3 February 2013 Edition
Why is the Southern Establishment afraid of a Border poll?
The call for a united Ireland is a call for a NEW society, not the extension of the existing South over the North as well
WHILE OPINION POLLS in the South indicate majorities both for Irish unity and for a Border poll as called for by Sinn Féin, the Southern Establishment remains decidedly lukewarm if not downright hostile about the idea.
It has, however, been obvious for sometime that there is no appetite for ending partition amongst the propertied classes in the South. If a united Ireland could be handed to them on a plate without complications they would be happy enough, but they have long since come to the view that the Southern (Catholic) bourgeoisie should rule in the South and the Northern (Protestant) bourgeoisie should rule in the North.
Whether the country is partitioned or not, that’s the ‘solution’ they want.
It has, of course, all gone horribly wrong.
The original idea in Fianna Fáil was that the Peace Process would lead to an SDLP/DUP/Ulster Unionist Party-dominated system in the North, with an end to the most obvious discrimination and sectarianism but with Taig middle classers getting a junior share of the capitalist spoils ó thuaidh.
That’s not the way it has panned out: Sinn Féin, with its strong base in the Catholic working class, is the dominant factor in nationalism in the North; and the DUP, with a strong if contradictory base in the Protestant working class, is the dominant factor in unionism.
This hasn’t eliminated sectarianism or the negative social and economic consequences of the connection with England but it has changed the dynamic: Irish unity is now on the agenda and this poses as big a threat to Southern propertied interests as it does to those who benefit from the British connection in the North.
James Connolly pointed all this out a hundred years ago when he warned that partition would lead to a carnival of reaction on both sides of the Border — and that is exactly what happened.
• Fianna Fáil’s idea was an SDLP/DUP/Ulster Unionist Party-dominated system in the North, with Taig middle classers getting a junior share of the capitalist spoils
Traditionally, Southern parties exercised a verbal interest in reunification but did nothing about it. Now, faced with a real call to action, these same parties take refuge in the idea that ‘the time is not right’, that it will ‘provoke’ the unionist rank-and-file already inflamed by the Union flag issue, and so on.
Labour and Fine Gael barely pretend to be ‘nationalist’ parties, especially Labour despite its spurious claim to be the party of James Conolly, a political mentor they ignore practically every step of their way.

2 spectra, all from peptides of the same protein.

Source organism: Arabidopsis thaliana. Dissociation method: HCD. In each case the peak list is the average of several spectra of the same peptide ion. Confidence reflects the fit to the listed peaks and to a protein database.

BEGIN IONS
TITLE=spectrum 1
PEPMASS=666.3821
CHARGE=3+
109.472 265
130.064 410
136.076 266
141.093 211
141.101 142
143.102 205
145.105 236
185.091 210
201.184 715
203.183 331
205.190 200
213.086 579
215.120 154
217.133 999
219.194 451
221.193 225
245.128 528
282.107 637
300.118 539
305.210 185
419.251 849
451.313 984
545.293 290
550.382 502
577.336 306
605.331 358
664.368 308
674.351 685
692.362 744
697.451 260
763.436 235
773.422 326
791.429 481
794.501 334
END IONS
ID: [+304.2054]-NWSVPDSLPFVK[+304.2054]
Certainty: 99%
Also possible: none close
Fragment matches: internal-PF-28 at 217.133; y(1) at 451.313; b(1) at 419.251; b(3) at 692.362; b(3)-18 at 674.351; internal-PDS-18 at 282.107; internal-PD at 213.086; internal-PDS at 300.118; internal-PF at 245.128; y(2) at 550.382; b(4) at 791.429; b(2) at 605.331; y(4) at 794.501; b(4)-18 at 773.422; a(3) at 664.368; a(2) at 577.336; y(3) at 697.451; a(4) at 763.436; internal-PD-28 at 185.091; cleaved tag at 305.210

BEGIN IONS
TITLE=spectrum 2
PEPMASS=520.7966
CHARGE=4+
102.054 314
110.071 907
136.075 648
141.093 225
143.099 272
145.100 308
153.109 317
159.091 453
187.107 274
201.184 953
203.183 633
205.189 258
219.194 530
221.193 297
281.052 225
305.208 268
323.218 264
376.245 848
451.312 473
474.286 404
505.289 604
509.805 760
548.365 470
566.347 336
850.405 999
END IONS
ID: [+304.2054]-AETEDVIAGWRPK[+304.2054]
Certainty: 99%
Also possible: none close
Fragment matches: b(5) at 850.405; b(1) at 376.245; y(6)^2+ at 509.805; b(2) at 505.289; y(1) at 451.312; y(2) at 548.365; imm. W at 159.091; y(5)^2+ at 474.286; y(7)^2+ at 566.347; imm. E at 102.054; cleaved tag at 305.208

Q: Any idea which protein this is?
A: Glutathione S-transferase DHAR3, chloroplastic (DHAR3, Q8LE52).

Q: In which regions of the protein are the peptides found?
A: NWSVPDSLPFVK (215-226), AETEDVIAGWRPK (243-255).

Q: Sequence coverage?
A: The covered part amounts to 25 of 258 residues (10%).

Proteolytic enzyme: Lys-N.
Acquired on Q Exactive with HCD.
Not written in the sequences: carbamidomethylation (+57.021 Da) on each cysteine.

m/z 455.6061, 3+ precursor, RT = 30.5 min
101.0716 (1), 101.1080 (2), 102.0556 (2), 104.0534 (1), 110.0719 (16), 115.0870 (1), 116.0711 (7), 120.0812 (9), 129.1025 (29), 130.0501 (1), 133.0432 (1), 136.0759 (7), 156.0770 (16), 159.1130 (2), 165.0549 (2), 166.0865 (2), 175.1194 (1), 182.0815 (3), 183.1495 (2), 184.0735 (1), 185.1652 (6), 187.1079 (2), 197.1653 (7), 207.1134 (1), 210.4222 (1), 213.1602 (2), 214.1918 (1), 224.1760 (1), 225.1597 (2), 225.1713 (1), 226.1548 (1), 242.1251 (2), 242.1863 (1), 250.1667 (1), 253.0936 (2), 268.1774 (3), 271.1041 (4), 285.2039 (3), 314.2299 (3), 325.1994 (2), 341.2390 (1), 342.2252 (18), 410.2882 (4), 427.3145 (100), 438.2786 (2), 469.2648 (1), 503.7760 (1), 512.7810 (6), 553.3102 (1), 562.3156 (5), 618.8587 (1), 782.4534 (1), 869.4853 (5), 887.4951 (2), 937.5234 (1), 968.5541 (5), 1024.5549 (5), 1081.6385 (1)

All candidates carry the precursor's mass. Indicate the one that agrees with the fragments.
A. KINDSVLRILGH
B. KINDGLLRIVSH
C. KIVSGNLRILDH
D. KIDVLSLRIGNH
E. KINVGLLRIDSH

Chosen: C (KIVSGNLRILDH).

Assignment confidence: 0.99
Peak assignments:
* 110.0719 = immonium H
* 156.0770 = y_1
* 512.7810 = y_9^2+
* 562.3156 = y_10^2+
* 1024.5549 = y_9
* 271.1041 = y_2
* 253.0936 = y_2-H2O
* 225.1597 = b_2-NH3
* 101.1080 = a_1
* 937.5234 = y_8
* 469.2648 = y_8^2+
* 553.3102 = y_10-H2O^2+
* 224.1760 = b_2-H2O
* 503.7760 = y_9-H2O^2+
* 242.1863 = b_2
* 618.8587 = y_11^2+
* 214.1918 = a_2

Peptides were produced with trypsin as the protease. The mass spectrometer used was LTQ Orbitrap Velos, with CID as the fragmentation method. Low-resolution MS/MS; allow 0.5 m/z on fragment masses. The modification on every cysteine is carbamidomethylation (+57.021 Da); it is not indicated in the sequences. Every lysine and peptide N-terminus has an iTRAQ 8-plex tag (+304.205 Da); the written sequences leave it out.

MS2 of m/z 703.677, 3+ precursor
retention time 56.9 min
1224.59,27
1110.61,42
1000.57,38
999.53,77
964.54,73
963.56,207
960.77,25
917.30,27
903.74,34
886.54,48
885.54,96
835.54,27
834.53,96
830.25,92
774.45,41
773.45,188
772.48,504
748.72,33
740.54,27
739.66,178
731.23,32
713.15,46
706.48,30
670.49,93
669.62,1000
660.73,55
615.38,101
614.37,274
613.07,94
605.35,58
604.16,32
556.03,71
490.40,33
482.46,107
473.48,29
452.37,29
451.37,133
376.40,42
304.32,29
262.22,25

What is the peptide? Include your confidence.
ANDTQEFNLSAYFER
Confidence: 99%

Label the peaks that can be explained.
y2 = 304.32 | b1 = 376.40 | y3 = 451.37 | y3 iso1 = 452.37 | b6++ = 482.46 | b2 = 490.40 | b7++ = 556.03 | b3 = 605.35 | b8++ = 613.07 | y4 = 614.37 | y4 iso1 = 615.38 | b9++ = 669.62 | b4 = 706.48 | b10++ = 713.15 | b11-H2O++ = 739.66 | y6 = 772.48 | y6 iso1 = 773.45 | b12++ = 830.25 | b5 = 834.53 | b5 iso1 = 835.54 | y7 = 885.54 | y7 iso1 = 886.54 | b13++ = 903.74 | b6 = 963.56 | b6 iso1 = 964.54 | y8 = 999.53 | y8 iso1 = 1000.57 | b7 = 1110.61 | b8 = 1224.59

But Fianna Fáil do boast that they are a — indeed THE — republican party.
They have no programme of action to give meaning to this and the mixed-up hysteria with which Mícheál Martin has greeted Sinn Féin’s call for a Border poll shows how shallow their republican commitment is.
But since opinion polls show that a majority still favour unity, Fianna Fáil have to find other reasons to oppose action: and they take cover behind a fear of a violent loyalist response which, of course, they blame Sinn Féin for.
The reason for this shadow dancing is that while Fianna Fáil has traditionally attracted a republican-inclined vote, the essence of their stance has been to protect a favourable climate for business first and foremost. If working-class unity, undiverted by sectarian divisions, came about, business would have to make major concessions to the interests of the mass of the people.
Further, while Northern Protestantism is politically tied in with reaction, and at times quasi-fascism, the basic democratic credentials of a Protestant worldview, acting in harmony with fellow citizens, would be a major spur to the republican ideal of subordinating private interests to the common good.
• How Mícheál Martin greeted the call for a Border poll shows how shallow Fianna Fáil’s republican commitment is
The last thing that Fianna Fáil or the Establishment want is a united Republic mobilised by Sinn Féin and other democratic elements. Unity under the firm control of the propertied classes, North and South, is one thing, but God forbid that the working people would shape the new society.
And the call for a united Ireland is a call for a NEW society, not the extension of the existing South over the North as well.
That is what the Establishment parties fear and why they oppose a Border poll.
This will not be a short campaign. It will be long and drawn out but the very process of debate will show the positive role that Northern Protestantism can play — as their ancestors did in 1798.
It’s the debate and the reaching out in a difficult conversation that holds the best hope of a way forward, but Fianna Fáil can only quake with fear at such a prospect.